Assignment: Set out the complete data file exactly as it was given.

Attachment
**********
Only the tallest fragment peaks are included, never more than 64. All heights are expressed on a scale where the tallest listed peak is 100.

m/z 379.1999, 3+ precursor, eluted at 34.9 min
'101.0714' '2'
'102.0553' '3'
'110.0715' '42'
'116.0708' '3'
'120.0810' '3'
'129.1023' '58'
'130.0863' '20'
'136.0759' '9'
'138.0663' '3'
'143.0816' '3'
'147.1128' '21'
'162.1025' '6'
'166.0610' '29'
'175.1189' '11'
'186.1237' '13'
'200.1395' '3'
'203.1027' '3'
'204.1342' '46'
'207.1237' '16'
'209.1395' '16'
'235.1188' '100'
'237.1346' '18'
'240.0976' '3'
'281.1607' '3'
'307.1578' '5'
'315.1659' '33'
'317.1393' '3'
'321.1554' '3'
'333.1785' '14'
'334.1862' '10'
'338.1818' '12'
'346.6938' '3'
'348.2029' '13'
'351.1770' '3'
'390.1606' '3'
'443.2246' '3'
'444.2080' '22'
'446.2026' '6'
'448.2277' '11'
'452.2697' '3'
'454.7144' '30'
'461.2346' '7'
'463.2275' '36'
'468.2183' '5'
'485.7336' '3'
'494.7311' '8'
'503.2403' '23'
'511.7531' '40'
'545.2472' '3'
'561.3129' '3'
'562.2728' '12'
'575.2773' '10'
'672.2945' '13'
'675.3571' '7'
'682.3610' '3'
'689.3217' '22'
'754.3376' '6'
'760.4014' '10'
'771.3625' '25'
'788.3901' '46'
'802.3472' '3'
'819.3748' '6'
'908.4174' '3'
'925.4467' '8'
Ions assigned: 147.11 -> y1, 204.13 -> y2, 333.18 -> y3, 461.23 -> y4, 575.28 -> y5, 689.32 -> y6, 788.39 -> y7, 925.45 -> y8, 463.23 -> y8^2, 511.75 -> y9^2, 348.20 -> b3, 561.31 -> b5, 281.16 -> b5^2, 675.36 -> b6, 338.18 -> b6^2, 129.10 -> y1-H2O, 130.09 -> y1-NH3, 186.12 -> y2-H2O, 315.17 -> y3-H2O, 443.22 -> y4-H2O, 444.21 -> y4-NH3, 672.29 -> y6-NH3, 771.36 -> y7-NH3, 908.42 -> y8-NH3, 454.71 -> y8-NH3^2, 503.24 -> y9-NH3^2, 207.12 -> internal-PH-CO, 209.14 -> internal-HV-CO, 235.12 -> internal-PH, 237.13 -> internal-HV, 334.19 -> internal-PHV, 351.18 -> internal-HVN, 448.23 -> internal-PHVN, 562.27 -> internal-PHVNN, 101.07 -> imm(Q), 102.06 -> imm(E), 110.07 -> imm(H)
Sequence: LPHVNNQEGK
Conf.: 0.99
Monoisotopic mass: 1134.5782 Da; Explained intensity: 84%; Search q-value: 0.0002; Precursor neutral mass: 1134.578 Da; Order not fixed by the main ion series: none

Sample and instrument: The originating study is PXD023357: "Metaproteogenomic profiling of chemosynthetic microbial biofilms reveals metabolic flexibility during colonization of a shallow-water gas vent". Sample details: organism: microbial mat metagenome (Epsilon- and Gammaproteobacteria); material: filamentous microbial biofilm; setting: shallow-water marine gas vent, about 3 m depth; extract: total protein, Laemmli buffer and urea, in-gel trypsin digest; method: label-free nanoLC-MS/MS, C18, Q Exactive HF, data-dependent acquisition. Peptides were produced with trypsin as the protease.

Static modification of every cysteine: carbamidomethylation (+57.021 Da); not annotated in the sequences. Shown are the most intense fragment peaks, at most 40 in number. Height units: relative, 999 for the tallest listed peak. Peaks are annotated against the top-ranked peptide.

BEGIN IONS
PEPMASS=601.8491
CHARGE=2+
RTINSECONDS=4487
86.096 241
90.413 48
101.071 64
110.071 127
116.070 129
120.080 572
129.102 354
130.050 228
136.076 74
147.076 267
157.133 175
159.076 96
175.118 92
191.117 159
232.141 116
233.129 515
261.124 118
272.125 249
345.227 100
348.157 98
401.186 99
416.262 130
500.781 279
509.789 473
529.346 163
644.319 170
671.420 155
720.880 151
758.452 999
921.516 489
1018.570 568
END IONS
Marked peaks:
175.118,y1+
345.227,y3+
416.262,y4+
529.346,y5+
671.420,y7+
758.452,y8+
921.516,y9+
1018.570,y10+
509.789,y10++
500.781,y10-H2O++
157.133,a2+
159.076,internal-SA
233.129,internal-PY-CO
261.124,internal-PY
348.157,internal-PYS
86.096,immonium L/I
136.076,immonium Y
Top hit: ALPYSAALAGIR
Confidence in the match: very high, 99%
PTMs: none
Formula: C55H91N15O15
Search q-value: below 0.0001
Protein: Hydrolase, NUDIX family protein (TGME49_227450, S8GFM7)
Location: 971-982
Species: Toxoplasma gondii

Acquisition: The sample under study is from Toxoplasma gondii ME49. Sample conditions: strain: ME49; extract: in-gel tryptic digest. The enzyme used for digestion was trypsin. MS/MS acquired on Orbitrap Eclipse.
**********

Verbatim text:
Only the tallest fragment peaks are included, never more than 64. All heights are expressed on a scale where the tallest listed peak is 100.

m/z 379.1999, 3+ precursor, eluted at 34.9 min
'101.0714' '2'
'102.0553' '3'
'110.0715' '42'
'116.0708' '3'
'120.0810' '3'
'129.1023' '58'
'130.0863' '20'
'136.0759' '9'
'138.0663' '3'
'143.0816' '3'
'147.1128' '21'
'162.1025' '6'
'166.0610' '29'
'175.1189' '11'
'186.1237' '13'
'200.1395' '3'
'203.1027' '3'
'204.1342' '46'
'207.1237' '16'
'209.1395' '16'
'235.1188' '100'
'237.1346' '18'
'240.0976' '3'
'281.1607' '3'
'307.1578' '5'
'315.1659' '33'
'317.1393' '3'
'321.1554' '3'
'333.1785' '14'
'334.1862' '10'
'338.1818' '12'
'346.6938' '3'
'348.2029' '13'
'351.1770' '3'
'390.1606' '3'
'443.2246' '3'
'444.2080' '22'
'446.2026' '6'
'448.2277' '11'
'452.2697' '3'
'454.7144' '30'
'461.2346' '7'
'463.2275' '36'
'468.2183' '5'
'485.7336' '3'
'494.7311' '8'
'503.2403' '23'
'511.7531' '40'
'545.2472' '3'
'561.3129' '3'
'562.2728' '12'
'575.2773' '10'
'672.2945' '13'
'675.3571' '7'
'682.3610' '3'
'689.3217' '22'
'754.3376' '6'
'760.4014' '10'
'771.3625' '25'
'788.3901' '46'
'802.3472' '3'
'819.3748' '6'
'908.4174' '3'
'925.4467' '8'
Ions assigned: 147.11 -> y1, 204.13 -> y2, 333.18 -> y3, 461.23 -> y4, 575.28 -> y5, 689.32 -> y6, 788.39 -> y7, 925.45 -> y8, 463.23 -> y8^2, 511.75 -> y9^2, 348.20 -> b3, 561.31 -> b5, 281.16 -> b5^2, 675.36 -> b6, 338.18 -> b6^2, 129.10 -> y1-H2O, 130.09 -> y1-NH3, 186.12 -> y2-H2O, 315.17 -> y3-H2O, 443.22 -> y4-H2O, 444.21 -> y4-NH3, 672.29 -> y6-NH3, 771.36 -> y7-NH3, 908.42 -> y8-NH3, 454.71 -> y8-NH3^2, 503.24 -> y9-NH3^2, 207.12 -> internal-PH-CO, 209.14 -> internal-HV-CO, 235.12 -> internal-PH, 237.13 -> internal-HV, 334.19 -> internal-PHV, 351.18 -> internal-HVN, 448.23 -> internal-PHVN, 562.27 -> internal-PHVNN, 101.07 -> imm(Q), 102.06 -> imm(E), 110.07 -> imm(H)
Sequence: LPHVNNQEGK
Conf.: 0.99
Monoisotopic mass: 1134.5782 Da; Explained intensity: 84%; Search q-value: 0.0002; Precursor neutral mass: 1134.578 Da; Order not fixed by the main ion series: none

Sample and instrument: The originating study is PXD023357: "Metaproteogenomic profiling of chemosynthetic microbial biofilms reveals metabolic flexibility during colonization of a shallow-water gas vent". Sample details: organism: microbial mat metagenome (Epsilon- and Gammaproteobacteria); material: filamentous microbial biofilm; setting: shallow-water marine gas vent, about 3 m depth; extract: total protein, Laemmli buffer and urea, in-gel trypsin digest; method: label-free nanoLC-MS/MS, C18, Q Exactive HF, data-dependent acquisition. Peptides were produced with trypsin as the protease.

Static modification of every cysteine: carbamidomethylation (+57.021 Da); not annotated in the sequences. Shown are the most intense fragment peaks, at most 40 in number. Height units: relative, 999 for the tallest listed peak. Peaks are annotated against the top-ranked peptide.

BEGIN IONS
PEPMASS=601.8491
CHARGE=2+
RTINSECONDS=4487
86.096 241
90.413 48
101.071 64
110.071 127
116.070 129
120.080 572
129.102 354
130.050 228
136.076 74
147.076 267
157.133 175
159.076 96
175.118 92
191.117 159
232.141 116
233.129 515
261.124 118
272.125 249
345.227 100
348.157 98
401.186 99
416.262 130
500.781 279
509.789 473
529.346 163
644.319 170
671.420 155
720.880 151
758.452 999
921.516 489
1018.570 568
END IONS
Marked peaks:
175.118,y1+
345.227,y3+
416.262,y4+
529.346,y5+
671.420,y7+
758.452,y8+
921.516,y9+
1018.570,y10+
509.789,y10++
500.781,y10-H2O++
157.133,a2+
159.076,internal-SA
233.129,internal-PY-CO
261.124,internal-PY
348.157,internal-PYS
86.096,immonium L/I
136.076,immonium Y
Top hit: ALPYSAALAGIR
Confidence in the match: very high, 99%
PTMs: none
Formula: C55H91N15O15
Search q-value: below 0.0001
Protein: Hydrolase, NUDIX family protein (TGME49_227450, S8GFM7)
Location: 971-982
Species: Toxoplasma gondii

Acquisition: The sample under study is from Toxoplasma gondii ME49. Sample conditions: strain: ME49; extract: in-gel tryptic digest. The enzyme used for digestion was trypsin. MS/MS acquired on Orbitrap Eclipse.